If you are the parent of a child with disabilities, as I am, it is important to know that the law presumes that your child is competent to act on his or her own behalf when he or she reaches the age of 18. This means that your child is expected to make their own decisions regarding medical care, living arrangements, finances, personal care decisions, etc.
The law provides a procedure for obtaining guardianship and/or conservatorship over your child once they become an adult.
Guardianship refers to the authority to make decisions regarding the person of your child. Once a proper petition is filed with the probate court, your child will have to be served with the petition and a summons advising of the hearing date on the petition. Often, you can make arrangements to receive service without a sheriff’s deputy coming to the house. In my own situation, I took my daughter to the sheriff’s office to sign for the paperwork and she considered it a field trip.
An attorney ad litem will also be appointed for your child. The attorney ad litem is usually a local lawyer with experience in issues relating to adults with disabilities. The attorney ad litem is not an adversary, but will meet with you and your child to determine whether he or she thinks a guardian is needed and file a report with the Court.
A physician or psychologist will also be appointed to examine your child and make a report to the Court regarding their opinion as to the nature and extent of your child’s disability and whether it is their opinion that a guardian is required. Again, this person is not an adversary, but is engaged to help the Court obtain a full picture of your child’s circumstances, condition and need for assistance.
At the Court hearing, you, as the petitioner, will need to testify about your child’s background and disabilities, as well as his or her abilities. The physician or psychologist is typically not present, but their report is available to the parties and to the Court. The attorney ad litem will testify about their meeting with you and your child and make recommendations regarding the need for a guardian and any limitations that may be reasonable for the guardian. If you have additional witnesses that can help the Court get a clear understanding of your child’s circumstance, you may call anyone with first hand knowledge of your child to testify.
If the Court determines that a guardianship is appropriate, the Court will enter an Order to that effect and direct that Letters of Guardianship be issued to you by the clerk. The Letters of Guardianship is a document issued under the Court’s seal confirming that you are the duly appointed guardian of your adult child and the Letters of Guardianship is what you will present to doctors, adult program administrators and anyone else who needs verification that you have the legal authority to act on your adult child’s behalf. Thereafter, you will be required to file an annual report on the status of your child (called the Ward) on the anniversary of your appointment.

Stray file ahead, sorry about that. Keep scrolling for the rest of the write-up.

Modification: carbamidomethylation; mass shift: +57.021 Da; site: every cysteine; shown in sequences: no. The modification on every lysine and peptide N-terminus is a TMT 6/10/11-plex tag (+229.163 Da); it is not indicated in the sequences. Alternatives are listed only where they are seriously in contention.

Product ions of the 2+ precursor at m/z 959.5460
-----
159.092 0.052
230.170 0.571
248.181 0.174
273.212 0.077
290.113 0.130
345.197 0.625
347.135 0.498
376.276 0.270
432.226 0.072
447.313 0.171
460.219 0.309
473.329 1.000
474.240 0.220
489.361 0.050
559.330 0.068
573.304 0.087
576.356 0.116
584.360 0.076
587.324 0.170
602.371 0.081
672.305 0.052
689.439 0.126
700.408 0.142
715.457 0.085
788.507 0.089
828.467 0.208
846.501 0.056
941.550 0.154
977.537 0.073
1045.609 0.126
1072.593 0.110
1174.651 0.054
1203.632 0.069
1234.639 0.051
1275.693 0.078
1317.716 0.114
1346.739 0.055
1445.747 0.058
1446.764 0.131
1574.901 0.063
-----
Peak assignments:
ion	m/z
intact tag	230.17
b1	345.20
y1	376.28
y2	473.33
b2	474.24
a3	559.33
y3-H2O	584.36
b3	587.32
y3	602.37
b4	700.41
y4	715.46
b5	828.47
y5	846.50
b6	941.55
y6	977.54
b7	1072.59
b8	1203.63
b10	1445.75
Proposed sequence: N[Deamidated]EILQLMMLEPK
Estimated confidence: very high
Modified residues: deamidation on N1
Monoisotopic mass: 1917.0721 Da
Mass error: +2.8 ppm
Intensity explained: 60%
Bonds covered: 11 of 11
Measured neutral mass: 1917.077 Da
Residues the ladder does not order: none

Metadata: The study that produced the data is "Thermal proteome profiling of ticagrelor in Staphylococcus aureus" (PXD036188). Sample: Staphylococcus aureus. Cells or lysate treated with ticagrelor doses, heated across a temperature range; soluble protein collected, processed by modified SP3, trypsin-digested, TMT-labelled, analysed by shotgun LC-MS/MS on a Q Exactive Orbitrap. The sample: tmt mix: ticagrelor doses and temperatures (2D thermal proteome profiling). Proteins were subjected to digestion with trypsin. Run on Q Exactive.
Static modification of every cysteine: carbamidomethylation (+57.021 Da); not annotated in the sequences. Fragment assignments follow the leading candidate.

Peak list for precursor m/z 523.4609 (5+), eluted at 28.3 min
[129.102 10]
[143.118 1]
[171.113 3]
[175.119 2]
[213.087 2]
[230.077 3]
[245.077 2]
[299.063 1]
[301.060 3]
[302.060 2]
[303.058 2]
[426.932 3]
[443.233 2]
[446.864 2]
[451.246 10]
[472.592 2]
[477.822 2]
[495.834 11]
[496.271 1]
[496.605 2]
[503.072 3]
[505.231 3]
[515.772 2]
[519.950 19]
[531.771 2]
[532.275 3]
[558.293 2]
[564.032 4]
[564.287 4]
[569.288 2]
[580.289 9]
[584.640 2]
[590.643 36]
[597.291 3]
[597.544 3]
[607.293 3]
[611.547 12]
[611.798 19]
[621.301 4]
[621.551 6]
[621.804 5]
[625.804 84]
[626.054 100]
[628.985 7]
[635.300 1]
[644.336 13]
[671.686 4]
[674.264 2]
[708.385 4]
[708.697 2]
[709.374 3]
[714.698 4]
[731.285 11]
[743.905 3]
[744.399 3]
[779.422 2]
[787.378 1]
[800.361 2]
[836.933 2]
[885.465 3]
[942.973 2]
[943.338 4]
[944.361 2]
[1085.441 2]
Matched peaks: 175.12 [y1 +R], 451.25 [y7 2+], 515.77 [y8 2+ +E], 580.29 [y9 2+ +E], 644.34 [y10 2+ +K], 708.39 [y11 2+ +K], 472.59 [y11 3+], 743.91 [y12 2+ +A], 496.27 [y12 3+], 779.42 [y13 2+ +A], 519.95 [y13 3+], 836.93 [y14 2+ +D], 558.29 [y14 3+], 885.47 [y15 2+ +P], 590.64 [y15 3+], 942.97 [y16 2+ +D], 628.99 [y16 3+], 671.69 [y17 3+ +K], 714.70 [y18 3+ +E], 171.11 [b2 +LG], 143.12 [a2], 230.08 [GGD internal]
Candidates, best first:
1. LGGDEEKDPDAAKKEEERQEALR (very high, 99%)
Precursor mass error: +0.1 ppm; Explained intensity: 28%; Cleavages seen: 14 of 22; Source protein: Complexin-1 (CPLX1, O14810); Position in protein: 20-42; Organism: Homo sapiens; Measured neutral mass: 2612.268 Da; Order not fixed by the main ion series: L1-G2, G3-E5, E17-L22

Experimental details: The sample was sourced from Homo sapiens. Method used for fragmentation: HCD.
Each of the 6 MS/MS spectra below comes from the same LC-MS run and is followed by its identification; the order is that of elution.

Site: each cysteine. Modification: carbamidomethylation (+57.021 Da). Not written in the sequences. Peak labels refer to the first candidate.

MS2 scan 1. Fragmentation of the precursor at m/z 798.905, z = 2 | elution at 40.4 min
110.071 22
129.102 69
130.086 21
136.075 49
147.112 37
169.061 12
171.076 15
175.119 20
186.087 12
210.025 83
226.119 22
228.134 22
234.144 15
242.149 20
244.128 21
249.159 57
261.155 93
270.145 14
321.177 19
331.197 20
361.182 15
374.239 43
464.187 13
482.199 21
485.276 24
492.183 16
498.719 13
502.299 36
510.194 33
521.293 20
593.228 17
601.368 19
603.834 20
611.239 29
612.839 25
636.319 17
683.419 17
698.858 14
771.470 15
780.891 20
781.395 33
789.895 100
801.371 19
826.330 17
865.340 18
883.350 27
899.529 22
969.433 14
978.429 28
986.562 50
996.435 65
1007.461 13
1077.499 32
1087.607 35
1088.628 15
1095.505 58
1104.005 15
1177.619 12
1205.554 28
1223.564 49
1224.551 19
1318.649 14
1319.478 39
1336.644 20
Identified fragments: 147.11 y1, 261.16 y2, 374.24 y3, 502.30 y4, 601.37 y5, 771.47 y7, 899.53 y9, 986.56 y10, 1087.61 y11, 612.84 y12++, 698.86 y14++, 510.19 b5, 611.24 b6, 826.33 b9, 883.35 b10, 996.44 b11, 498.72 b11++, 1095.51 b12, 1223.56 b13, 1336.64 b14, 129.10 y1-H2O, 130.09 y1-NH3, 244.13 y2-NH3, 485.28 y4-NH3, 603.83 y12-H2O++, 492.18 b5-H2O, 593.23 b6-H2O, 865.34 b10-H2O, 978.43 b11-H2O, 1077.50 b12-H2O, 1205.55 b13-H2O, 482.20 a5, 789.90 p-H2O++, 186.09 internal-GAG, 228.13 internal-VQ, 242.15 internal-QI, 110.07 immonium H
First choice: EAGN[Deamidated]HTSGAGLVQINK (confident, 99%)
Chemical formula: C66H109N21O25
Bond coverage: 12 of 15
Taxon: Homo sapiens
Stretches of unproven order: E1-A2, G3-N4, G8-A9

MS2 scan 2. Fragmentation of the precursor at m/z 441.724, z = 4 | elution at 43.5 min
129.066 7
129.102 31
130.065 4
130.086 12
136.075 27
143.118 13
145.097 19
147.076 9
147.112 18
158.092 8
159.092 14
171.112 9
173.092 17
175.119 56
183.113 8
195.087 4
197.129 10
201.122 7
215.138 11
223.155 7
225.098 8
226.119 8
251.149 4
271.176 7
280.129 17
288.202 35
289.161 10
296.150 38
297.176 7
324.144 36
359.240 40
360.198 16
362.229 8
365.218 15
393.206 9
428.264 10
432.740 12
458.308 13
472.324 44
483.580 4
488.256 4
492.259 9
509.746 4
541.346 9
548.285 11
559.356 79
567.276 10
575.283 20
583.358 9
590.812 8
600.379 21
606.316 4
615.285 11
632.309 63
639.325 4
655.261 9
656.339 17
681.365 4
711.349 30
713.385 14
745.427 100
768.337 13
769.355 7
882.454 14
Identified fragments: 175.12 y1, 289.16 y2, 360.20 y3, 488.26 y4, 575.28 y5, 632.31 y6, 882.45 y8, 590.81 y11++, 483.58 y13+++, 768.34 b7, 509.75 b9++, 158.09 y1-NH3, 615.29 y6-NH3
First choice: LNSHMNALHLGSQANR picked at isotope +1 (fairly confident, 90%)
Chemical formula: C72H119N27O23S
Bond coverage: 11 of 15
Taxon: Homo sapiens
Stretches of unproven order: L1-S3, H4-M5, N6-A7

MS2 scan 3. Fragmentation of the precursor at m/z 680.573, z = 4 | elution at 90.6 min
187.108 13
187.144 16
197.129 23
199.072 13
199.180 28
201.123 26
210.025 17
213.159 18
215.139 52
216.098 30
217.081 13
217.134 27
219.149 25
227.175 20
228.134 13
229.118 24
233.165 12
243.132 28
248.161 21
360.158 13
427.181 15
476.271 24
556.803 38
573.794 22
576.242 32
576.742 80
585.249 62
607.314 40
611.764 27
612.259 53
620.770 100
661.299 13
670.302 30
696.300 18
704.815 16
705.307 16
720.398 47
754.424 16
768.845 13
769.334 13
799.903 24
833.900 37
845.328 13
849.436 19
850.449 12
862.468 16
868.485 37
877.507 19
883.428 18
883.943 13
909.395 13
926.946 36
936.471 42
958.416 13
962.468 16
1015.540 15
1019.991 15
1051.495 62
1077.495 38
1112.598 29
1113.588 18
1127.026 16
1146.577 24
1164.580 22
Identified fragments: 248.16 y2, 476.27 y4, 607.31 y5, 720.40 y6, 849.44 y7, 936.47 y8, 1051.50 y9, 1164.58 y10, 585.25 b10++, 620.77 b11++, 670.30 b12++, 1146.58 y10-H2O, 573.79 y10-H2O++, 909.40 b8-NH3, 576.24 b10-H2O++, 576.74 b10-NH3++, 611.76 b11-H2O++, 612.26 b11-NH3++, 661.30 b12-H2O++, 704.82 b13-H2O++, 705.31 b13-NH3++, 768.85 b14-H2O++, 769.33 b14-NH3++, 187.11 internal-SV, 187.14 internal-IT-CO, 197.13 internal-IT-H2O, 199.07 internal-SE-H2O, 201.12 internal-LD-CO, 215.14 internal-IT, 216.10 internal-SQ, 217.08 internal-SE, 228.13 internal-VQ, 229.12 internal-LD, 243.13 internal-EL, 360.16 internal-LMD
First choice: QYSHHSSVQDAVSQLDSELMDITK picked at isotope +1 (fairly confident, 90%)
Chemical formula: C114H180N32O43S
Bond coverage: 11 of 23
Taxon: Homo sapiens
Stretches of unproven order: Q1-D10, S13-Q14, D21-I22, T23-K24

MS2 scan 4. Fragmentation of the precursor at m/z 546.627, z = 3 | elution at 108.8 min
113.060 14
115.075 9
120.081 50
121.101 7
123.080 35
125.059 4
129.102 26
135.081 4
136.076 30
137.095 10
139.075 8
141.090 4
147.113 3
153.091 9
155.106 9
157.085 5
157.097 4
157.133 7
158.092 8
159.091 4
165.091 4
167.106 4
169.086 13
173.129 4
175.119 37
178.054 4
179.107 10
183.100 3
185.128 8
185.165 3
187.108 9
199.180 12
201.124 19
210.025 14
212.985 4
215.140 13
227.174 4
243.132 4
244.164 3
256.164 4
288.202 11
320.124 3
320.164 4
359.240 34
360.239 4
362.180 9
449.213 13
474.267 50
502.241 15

If your child has assets that need to be managed, you may also want to pursue a Conservatorship. Whereas the guardian is appointed to manage the person, a conservator is appointed to manage the property of a disabled person. The property and monies to be managed by a conservator is known as “the estate” of your child, referred to as "the Ward". As conservator, you will be required to file an initial inventory itemizing your child’s assets and income and will need to file accountings at least annually showing all income and expenditures during the preceding time period, as well as the beginning and ending balance. Depending on the type and value of the assets to be managed, the Court may require that a bond be posted by a commercial surety. This type of bond is essentially a written commitment by a commercial insurance company obligating itself to reimburse the Estate for any funds determined to have been misused.
Upon appointment, the Court will order that Letters of Conservatorship be issued and these Letters may be presented to a bank to open a conservatorship account or to establish authority to sell any of the Ward’s assets.
If you have any questions about the procedure for guardianship or conservatorship, please call or email at your convenience and I will be glad to discuss with you further. Walter E. Grantham, III (770) 951-8401 email@example.com